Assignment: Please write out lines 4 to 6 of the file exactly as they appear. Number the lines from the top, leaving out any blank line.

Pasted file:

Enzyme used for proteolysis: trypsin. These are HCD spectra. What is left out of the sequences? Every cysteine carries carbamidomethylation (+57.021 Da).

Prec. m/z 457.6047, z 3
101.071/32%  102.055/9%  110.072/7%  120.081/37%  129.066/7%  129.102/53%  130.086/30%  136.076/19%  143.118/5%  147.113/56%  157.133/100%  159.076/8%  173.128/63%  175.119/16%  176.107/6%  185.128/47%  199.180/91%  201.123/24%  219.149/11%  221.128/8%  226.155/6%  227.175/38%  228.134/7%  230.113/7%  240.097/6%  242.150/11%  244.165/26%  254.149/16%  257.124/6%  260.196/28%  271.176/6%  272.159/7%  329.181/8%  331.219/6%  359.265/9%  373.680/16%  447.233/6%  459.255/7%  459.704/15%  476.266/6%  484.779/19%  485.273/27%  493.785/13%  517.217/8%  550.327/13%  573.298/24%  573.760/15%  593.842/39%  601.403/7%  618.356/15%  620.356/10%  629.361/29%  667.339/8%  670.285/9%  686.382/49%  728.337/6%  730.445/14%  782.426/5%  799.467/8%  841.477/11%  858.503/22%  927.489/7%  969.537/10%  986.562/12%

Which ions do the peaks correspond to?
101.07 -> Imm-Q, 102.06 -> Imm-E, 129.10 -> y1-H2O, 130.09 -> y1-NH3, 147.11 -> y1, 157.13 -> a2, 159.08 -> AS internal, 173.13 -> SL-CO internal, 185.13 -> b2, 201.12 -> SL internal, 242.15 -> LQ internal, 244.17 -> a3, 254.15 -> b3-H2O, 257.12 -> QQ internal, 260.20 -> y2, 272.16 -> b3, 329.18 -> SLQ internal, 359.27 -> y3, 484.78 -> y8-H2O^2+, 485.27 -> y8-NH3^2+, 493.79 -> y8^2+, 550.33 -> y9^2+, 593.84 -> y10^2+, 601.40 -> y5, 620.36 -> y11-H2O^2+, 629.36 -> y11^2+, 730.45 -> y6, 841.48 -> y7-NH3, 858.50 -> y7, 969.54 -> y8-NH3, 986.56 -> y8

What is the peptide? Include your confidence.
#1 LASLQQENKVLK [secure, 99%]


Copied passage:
Which ions do the peaks correspond to?
101.07 -> Imm-Q, 102.06 -> Imm-E, 129.10 -> y1-H2O, 130.09 -> y1-NH3, 147.11 -> y1, 157.13 -> a2, 159.08 -> AS internal, 173.13 -> SL-CO internal, 185.13 -> b2, 201.12 -> SL internal, 242.15 -> LQ internal, 244.17 -> a3, 254.15 -> b3-H2O, 257.12 -> QQ internal, 260.20 -> y2, 272.16 -> b3, 329.18 -> SLQ internal, 359.27 -> y3, 484.78 -> y8-H2O^2+, 485.27 -> y8-NH3^2+, 493.79 -> y8^2+, 550.33 -> y9^2+, 593.84 -> y10^2+, 601.40 -> y5, 620.36 -> y11-H2O^2+, 629.36 -> y11^2+, 730.45 -> y6, 841.48 -> y7-NH3, 858.50 -> y7, 969.54 -> y8-NH3, 986.56 -> y8

What is the peptide? Include your confidence.